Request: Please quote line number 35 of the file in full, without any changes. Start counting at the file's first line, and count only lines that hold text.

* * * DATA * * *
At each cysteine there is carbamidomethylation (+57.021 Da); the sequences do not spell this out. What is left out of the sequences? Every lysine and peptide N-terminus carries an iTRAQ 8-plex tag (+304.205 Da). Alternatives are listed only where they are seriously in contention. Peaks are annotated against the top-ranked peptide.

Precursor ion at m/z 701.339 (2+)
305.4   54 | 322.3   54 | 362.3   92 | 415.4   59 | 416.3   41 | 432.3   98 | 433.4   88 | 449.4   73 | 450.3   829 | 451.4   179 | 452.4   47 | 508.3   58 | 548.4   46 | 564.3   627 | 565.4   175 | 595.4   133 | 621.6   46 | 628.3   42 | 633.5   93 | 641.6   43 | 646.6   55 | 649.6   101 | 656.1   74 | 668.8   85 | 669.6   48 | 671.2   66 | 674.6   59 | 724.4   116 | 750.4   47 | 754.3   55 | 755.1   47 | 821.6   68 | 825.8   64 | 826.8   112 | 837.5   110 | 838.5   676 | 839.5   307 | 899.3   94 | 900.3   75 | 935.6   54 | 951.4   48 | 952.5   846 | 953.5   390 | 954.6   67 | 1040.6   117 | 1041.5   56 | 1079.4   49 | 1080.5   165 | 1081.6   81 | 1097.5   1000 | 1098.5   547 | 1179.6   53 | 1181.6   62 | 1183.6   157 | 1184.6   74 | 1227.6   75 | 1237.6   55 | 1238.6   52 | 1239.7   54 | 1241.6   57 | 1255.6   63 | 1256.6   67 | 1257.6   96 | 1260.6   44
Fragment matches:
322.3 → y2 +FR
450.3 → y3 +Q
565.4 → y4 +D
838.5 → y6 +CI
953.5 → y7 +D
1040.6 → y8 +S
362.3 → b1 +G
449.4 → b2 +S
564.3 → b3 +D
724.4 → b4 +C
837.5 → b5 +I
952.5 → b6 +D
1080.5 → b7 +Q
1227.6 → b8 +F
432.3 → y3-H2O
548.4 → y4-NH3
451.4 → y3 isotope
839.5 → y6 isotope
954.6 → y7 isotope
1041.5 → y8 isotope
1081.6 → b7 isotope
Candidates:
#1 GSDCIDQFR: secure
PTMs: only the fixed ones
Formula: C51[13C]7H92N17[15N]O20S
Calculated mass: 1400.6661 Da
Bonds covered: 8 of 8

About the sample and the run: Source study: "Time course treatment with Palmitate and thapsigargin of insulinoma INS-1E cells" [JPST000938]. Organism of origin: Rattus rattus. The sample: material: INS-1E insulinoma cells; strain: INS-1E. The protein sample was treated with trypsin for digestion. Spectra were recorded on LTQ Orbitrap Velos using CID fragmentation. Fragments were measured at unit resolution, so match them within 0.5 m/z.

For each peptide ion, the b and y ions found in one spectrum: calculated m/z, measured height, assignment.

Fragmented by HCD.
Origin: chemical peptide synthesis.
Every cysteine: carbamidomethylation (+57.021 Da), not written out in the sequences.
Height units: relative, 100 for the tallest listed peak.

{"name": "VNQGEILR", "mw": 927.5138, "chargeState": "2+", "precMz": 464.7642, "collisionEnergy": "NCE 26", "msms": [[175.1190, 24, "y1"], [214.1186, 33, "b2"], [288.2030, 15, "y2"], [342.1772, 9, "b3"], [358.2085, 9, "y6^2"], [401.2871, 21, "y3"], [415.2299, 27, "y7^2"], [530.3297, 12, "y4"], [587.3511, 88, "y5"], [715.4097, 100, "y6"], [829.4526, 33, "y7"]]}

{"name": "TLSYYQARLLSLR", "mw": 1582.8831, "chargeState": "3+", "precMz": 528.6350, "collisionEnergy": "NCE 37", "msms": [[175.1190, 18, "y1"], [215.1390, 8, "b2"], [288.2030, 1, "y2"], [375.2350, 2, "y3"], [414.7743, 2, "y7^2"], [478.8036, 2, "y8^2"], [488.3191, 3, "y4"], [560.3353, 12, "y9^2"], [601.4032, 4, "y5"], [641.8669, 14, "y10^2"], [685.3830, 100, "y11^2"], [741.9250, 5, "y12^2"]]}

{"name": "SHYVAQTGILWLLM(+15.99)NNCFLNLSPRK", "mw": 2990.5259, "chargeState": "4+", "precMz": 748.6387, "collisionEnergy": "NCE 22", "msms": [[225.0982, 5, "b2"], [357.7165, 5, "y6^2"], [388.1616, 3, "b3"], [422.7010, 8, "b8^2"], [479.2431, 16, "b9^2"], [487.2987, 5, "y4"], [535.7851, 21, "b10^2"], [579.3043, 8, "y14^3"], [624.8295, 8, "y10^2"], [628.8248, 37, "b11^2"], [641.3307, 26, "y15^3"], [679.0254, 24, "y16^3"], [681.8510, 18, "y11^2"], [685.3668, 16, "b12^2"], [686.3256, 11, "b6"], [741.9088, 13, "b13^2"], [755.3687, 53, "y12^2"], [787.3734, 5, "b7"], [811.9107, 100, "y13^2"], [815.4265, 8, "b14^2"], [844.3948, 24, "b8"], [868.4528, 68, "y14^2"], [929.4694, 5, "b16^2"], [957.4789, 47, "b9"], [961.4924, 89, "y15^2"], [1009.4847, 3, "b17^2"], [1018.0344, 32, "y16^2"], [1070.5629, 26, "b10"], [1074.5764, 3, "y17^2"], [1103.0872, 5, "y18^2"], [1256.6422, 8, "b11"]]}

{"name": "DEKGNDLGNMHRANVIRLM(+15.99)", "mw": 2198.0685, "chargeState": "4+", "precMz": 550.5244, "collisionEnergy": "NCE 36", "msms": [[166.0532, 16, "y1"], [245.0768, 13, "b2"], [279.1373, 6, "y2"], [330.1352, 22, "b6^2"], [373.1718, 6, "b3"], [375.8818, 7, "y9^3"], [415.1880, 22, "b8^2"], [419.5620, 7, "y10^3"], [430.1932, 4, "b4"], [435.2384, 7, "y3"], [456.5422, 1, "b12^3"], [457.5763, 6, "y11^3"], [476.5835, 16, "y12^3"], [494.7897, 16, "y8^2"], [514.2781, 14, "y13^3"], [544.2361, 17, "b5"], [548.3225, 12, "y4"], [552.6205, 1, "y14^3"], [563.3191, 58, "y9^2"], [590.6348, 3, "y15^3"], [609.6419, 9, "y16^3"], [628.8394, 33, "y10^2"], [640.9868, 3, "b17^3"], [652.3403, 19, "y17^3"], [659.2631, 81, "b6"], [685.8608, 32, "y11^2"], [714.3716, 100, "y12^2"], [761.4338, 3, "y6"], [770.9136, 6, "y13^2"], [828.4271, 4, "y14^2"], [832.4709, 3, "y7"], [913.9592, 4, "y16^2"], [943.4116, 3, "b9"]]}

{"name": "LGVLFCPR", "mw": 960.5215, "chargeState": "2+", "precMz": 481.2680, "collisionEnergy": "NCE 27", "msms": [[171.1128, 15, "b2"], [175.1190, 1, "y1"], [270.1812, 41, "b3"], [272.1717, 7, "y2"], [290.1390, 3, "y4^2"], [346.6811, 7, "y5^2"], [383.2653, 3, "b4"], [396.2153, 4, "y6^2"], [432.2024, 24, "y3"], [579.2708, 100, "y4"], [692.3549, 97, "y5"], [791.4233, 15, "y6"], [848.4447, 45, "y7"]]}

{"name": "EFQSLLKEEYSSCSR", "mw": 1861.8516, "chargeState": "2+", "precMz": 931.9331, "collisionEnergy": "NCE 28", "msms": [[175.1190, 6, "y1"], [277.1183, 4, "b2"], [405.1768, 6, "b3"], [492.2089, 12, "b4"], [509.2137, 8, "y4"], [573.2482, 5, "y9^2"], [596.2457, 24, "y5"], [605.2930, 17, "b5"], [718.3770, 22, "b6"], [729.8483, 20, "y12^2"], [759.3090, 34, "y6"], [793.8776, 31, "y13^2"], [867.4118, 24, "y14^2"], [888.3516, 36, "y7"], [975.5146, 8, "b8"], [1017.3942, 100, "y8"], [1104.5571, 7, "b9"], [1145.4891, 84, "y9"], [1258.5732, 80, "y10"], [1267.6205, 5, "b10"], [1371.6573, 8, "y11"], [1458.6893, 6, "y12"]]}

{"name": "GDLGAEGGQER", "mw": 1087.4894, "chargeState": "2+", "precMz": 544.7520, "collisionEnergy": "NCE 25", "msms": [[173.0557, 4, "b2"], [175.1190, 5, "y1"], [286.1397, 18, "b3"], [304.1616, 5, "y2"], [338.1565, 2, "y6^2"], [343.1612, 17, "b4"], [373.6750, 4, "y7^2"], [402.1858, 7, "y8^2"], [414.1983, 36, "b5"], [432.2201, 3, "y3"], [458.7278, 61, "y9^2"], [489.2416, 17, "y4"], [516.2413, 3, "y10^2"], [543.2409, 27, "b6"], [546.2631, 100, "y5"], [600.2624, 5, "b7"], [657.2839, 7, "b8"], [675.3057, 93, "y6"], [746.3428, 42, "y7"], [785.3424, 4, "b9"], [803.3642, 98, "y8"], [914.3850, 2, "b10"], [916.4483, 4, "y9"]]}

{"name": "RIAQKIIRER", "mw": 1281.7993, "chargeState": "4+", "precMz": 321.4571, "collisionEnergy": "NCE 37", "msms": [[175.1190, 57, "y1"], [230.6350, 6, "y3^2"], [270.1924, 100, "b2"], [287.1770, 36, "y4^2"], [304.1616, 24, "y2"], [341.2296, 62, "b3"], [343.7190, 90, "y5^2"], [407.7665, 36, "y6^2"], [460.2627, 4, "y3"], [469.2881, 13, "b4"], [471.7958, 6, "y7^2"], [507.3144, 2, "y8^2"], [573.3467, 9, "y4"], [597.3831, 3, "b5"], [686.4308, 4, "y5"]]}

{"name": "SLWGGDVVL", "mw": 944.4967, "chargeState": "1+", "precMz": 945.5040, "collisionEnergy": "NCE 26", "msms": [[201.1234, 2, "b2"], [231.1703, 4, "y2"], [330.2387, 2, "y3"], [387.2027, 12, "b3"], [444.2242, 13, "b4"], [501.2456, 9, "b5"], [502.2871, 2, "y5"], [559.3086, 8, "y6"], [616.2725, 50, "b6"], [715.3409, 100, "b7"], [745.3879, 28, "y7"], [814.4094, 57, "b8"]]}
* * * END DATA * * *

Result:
Origin: chemical peptide synthesis.